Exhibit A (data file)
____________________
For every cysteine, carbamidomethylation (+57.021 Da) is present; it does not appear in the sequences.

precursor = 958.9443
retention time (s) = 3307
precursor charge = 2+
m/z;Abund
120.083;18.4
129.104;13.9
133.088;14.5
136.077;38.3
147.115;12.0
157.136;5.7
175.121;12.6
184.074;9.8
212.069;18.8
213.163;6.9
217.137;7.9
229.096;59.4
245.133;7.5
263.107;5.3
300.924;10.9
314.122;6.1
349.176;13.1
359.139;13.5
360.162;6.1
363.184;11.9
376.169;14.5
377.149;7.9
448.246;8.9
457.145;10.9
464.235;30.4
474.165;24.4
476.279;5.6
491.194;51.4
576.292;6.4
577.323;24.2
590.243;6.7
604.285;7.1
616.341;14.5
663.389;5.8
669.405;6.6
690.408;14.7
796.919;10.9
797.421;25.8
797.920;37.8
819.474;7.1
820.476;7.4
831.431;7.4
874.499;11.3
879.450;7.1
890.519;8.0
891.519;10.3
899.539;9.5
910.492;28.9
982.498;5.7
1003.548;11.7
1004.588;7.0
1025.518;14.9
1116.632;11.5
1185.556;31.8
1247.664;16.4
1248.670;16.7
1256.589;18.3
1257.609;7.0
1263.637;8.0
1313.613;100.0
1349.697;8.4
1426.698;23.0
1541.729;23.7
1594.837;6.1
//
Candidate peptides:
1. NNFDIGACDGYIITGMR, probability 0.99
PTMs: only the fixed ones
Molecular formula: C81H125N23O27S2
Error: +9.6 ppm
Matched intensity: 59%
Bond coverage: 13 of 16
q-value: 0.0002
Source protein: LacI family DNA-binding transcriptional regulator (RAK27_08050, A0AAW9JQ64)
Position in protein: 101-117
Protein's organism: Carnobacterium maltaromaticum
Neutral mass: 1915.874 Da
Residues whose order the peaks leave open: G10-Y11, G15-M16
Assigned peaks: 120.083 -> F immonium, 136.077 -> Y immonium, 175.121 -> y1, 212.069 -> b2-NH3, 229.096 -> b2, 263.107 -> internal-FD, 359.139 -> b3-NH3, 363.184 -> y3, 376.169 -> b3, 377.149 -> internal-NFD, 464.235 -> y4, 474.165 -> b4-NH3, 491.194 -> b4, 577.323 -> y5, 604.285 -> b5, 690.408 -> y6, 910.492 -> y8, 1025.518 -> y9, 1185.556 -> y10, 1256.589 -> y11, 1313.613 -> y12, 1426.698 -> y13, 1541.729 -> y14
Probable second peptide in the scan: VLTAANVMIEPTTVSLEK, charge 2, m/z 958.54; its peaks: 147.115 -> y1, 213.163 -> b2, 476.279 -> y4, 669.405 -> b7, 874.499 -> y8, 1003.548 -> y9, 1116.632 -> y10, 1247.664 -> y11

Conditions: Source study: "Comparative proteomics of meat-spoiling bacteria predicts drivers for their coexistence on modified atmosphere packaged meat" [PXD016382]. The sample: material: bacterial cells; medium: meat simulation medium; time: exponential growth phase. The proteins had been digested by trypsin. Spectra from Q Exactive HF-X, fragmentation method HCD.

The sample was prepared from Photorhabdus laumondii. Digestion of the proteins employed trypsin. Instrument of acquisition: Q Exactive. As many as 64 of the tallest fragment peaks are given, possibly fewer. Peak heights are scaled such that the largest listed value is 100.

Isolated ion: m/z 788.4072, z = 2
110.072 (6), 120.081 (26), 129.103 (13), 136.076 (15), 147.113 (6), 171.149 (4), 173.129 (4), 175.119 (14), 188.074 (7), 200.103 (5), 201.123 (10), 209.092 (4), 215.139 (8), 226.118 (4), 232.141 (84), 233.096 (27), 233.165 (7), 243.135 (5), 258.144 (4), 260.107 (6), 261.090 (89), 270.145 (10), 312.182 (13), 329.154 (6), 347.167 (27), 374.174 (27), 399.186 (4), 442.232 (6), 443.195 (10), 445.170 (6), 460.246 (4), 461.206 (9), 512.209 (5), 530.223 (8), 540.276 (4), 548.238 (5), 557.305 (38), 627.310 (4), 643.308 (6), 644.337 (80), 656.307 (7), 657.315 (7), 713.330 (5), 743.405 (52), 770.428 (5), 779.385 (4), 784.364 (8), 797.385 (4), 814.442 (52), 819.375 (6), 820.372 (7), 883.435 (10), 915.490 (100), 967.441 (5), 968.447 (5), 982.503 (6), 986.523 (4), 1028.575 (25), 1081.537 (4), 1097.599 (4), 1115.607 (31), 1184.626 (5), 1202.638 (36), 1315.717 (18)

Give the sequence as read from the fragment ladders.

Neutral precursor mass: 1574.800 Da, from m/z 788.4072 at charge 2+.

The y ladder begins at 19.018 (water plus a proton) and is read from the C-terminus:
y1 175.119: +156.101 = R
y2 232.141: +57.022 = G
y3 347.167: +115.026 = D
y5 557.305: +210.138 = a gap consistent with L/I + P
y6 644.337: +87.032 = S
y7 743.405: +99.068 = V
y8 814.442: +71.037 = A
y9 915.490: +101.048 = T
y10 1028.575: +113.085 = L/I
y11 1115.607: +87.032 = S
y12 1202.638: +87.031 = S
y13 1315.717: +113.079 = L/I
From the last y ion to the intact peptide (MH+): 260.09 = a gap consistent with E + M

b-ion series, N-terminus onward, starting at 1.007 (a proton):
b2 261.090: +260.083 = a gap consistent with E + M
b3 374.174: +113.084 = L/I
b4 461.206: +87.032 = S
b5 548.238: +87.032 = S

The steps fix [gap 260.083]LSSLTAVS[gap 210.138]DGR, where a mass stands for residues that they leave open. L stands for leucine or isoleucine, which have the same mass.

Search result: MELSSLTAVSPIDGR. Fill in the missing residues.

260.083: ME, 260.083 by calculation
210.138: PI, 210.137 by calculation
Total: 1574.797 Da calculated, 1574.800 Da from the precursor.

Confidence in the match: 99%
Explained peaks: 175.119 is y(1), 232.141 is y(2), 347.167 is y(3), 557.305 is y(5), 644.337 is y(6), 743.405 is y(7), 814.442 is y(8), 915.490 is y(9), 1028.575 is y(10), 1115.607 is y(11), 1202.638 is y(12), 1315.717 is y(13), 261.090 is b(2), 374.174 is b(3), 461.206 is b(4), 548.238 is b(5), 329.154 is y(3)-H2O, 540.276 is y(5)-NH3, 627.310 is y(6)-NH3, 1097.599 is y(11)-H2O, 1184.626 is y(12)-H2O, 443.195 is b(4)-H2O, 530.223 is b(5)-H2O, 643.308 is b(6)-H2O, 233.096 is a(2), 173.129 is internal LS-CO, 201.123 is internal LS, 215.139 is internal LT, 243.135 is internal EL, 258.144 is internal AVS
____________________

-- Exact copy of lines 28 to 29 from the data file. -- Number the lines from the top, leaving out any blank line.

448.246;8.9
457.145;10.9